EconPapers    
Economics at your fingertips  
 

Labor Market Institutions in the Gilded Age of American Economic History

Suresh Naidu and Noam Yuchtman

No 22117, NBER Working Papers from National Bureau of Economic Research, Inc

Abstract: Although 19th century American labor markets were unencumbered by regulatory legislation, labor market institutions played an active role determining labor market outcomes and the distribution of income. We provide evidence of firm-specific rents in 19th century labor markets: employees in firms experiencing positive output price shocks earned significant wage premia, relative to very similar workers. Employees and employers bargained over rents in the labor contract, with workers striking to raise wages. We present data on strikes' frequency in the 19th century, and suggestive correlations between strikes and wages. The U.S. government supported employers in limiting strikes' efficacy. Strike-breaking actions included intervention by police and militia; employers often relied on less drastic, but still effective, judicial labor injunctions suppressing strikes. We document the rise of these injunctions, pointing to the important role played by the judicial branch in structuring (Northern) American labor market institutions prior to the rise of legislative regulation.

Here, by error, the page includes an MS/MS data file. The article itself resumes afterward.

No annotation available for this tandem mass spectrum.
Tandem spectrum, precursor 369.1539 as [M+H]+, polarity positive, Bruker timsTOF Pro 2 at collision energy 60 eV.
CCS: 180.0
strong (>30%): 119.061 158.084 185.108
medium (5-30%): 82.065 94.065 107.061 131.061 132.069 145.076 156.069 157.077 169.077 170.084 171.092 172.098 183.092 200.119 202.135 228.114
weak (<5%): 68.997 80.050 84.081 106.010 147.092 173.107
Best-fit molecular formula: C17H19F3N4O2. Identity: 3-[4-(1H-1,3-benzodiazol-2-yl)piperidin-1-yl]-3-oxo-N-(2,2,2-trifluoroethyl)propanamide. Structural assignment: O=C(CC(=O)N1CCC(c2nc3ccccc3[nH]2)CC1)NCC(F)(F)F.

JEL-codes: N3 O10 P16 (search for similar items in EconPapers)
New Economics Papers: this item is included in nep-his and nep-lab
Date: 2016-03
Note: DAE DEV LS POL
References: View references in EconPapers View complete reference list from CitEc
Citations Track citations by RSS feed

Downloads: (external link)
http://www.nber.org/papers/w22117.pdf (application/pdf)

Related works:
This item may be available elsewhere in EconPapers: Search for items with the same title.

Export reference: BibTeX RIS (EndNote, ProCite, RefMan) HTML/Text

Persistent link: https://EconPapers.repec.org/RePEc:nbr:nberwo:22117

Ordering information: This working paper can be ordered from
http://www.nber.org/papers/w22117

Access Statistics for this paper

More papers in NBER Working Papers from National Bureau of Economic Research, Inc National Bureau of Economic Research, 1050 Massachusetts Avenue Cambridge, MA 02138, U.S.A.. Contact information at EDIRC.
Bibliographic data for series maintained by ().

 
Page updated 2018-06-11
Handle: RePEc:nbr:nberwo:22117